Enzyme histochemistry was performed using 3 or 6 mm AMP as substrate and Tris-maleate buffer at pH 5.6 or 7.0, in the absence of detergent (Zylka et al., 2008). Immunofluorescence was performed as previously described (Zylka et al., 2008). Mrgprd-expressing neurons and axons were visualized by staining tissues from MrgprdΔEGFPf knock-in mice with antibodies to GFP (Zylka et al., 2005). Antibodies used included anti-NT5E (AF4488, R&D Systems; 1:50 for DRG and skin and 1:100 for spinal cord), rabbit anti-CGRP (T-4032; Peninsula; 1:750 for DRG and spinal cord; 1:500 for skin), mouse anti-NeuN (MAB377, Millipore Bioscience Research Reagents; 1:250), rabbit anti-P2X3 (RA10109, Neuromics; 1:750), rabbit anti-TRPV1 (RA14113, Neuromics; 1:750), chicken anti-GFP (GFP-1020, Aves Labs; 1:600 for DRG and 1:750 for spinal cord and skin), rabbit anti-NF200 (AB1982, Millipore Bioscience Research Reagents; 1:500), and rabbit anti-PGP 9.5 (Ultraclone, 1:500). PAP was detected using chicken anti-mouse PAP (Taylor-Blake and Zylka, 2010; 1:4000) with amplification as described previously (Zylka et al., 2008).
Secondary antibodies and reagents included donkey antibodies coupled to Alexa fluorophores (Invitrogen; 1:200), rat anti-mouse IgG1-FITC (Zymed/Invitrogen; 1:25), donkey anti-chicken IgY-Biotin (Jackson; 1:200), donkey anti-chicken IgY-FITC (Jackson; 1:200), and isolectin B4 (IB4)-Alexa 568 (Invitrogen; 1:100). DRAQ5 (Axxora; 1:10,000) was added to the secondary antibody mixtures when staining skin. Images were obtained using a Zeiss LSM 510 confocal microscope and collected as maximal projections.
Adenosine 5′-monophosphate (AMP, 80 mm stock, Fluka, 01930) and 5-iodotubericidin (25 mm stock, Biomol, EI-293) were dissolved in 0.9% saline and DMSO, respectively, and were then diluted in 0.9% saline before use. All drugs were intrathecally injected (5 μl) into unanesthetized mice using the direct lumbar puncture method (Fairbanks, 2003).
Male mice, 2–4 months old, were acclimated to the testing room, equipment, and experimenter for 1–3 d before behavioral testing. To further reduce variability, mice were almost exclusively tested when in the resting or light sleep behavioral state (Callahan et al., 2008). The experimenter was blind to genotype during behavioral testing. Noxious thermal sensitivity was measured by heating one hindpaw with a Plantar Test apparatus (IITC) following the Hargreaves method (Hargreaves et al., 1988). The radiant heat source intensity was calibrated so that a paw-withdrawal reflex was evoked in ∼10 s, on average, in wild-type C57BL/6 mice. Cutoff time was 20 s. One measurement was taken from each paw per day to determine paw withdrawal latency, with the exception of the AMP ± ITU experiments, where measurements were made at the indicated time points after injection. In the tail-immersion assay, mice were gently restrained in a towel and the distal two-thirds of the tail was immersed in 46.5 or 49°C water. Latency to flick or withdrawal the tail was measured once per mouse. For the hot plate test, mice were placed on a metal surface heated at 52°C and latency to lick a hindpaw or jump was measured. Mechanical sensitivity was measured using semiflexible tips attached to an electronic von Frey apparatus (IITC) as described previously (Cunha et al., 2004; Inoue et al., 2004). The force values obtained with this apparatus are higher than the force values obtained using calibrated von Frey filaments (Inoue et al., 2004). Three measurements were taken from each paw (separated at 10 min intervals) then averaged to determine paw withdrawal threshold in grams. To sensitize mice [complete Freund's adjuvant (CFA) inflammatory pain model], 20 μl of complete Freund's adjuvant (from MP Biomedicals) was injected into one hindpaw, centrally beneath glabrous skin, with a 30G needle. The spared nerve injury (SNI) model of neuropathic pain was performed as described previously (Shields et al., 2003).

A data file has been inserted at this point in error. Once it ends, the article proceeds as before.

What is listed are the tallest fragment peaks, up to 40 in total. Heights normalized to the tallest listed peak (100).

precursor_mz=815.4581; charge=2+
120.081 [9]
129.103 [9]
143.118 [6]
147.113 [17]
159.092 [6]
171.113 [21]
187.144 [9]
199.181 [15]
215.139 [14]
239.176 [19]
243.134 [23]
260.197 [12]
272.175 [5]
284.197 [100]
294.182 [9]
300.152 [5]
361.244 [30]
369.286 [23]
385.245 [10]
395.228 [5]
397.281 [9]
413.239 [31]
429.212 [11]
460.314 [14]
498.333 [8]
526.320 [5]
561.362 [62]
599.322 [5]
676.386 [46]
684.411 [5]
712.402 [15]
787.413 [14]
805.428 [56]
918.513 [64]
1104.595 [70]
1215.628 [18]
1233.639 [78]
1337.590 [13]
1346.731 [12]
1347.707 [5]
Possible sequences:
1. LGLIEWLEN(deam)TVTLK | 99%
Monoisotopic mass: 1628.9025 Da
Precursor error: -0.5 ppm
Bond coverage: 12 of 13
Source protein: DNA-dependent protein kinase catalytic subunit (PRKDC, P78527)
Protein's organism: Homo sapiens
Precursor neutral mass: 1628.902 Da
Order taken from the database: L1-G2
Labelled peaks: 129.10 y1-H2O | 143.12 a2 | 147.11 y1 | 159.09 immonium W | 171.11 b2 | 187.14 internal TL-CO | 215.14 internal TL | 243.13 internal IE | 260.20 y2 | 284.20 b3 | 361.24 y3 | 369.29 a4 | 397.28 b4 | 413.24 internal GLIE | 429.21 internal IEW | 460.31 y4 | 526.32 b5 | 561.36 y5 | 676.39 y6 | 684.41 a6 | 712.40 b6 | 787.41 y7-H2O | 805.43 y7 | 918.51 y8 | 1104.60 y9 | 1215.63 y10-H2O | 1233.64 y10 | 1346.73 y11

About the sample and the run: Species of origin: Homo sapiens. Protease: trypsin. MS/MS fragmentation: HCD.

NT5E is found on membranes of nociceptive neurons and axon terminals in lamina II of dorsal spinal cord
NT5E is a glycophosphatidylinositol-anchored membrane protein that generates adenosine by dephosphorylating AMP extracellularly (Zimmermann, 1992). While NT5E regulates diverse physiological processes that are modulated by adenosine (Colgan et al., 2006), NT5E has never been directly studied in nociceptive neurons. To determine whether NT5E was expressed in nociceptive neurons, we performed double-label immunofluorescence with a commercially available anti-NT5E antibody and antibodies to various sensory neuron markers. We found that NT5E was primarily expressed in small- to medium-diameter DRG neurons, with particular enrichment on the plasma membrane and intracellular membranes (Fig. 1). High levels of NT5E were also found on the epineurium that surrounds dorsal root ganglia and peripheral nerves (data not shown). Nearly all (95.5 ± 1.1%) NT5E+ neurons expressed PAP (Fig. 1A–C; overlap quantified in Table 1), highlighting coincident expression of two molecularly distinct AMP ectonucleotidases. In addition, NT5E was found on almost all nonpeptidergic nociceptive neurons, as evidenced by extensive cellular overlap with the nonpeptidergic markers IB4, Mrgprd, and the nucleotide-gated ion channel P2X3 (Fig. 1D–L, Table 1). NT5E was also expressed in 38.0 ± 2.4% of all peptidergic calcitonin-gene related peptide+ (CGRP+) neurons and 18.9 ± 2.4% of all TRPV1+ neurons (Fig. 1M–R, Table 1). TRPV1 is an ion channel that can be activated by capsaicin or noxious heat (Caterina et al., 1997). Few (4.5 ± 0.9%) NT5E+ neurons expressed Neurofilament-200 (NF200), a marker of myelinated neurons (Fig. 1S–U, Table 1).
In the spinal cord, NT5E+ axons terminated in lamina II (Fig. 2). Staining overlapped extensively with PAP, IB4, and Mrgprd (Fig. 2A–I) and partially overlapped with CGRP (Fig. 2J–L). Together, these studies suggest that NT5E is well localized to hydrolyze extracellular AMP in a subset of peptidergic and the majority of all nonpeptidergic nociceptive circuits.
NT5E is found on free nerve endings in the epidermis and in cells of the skin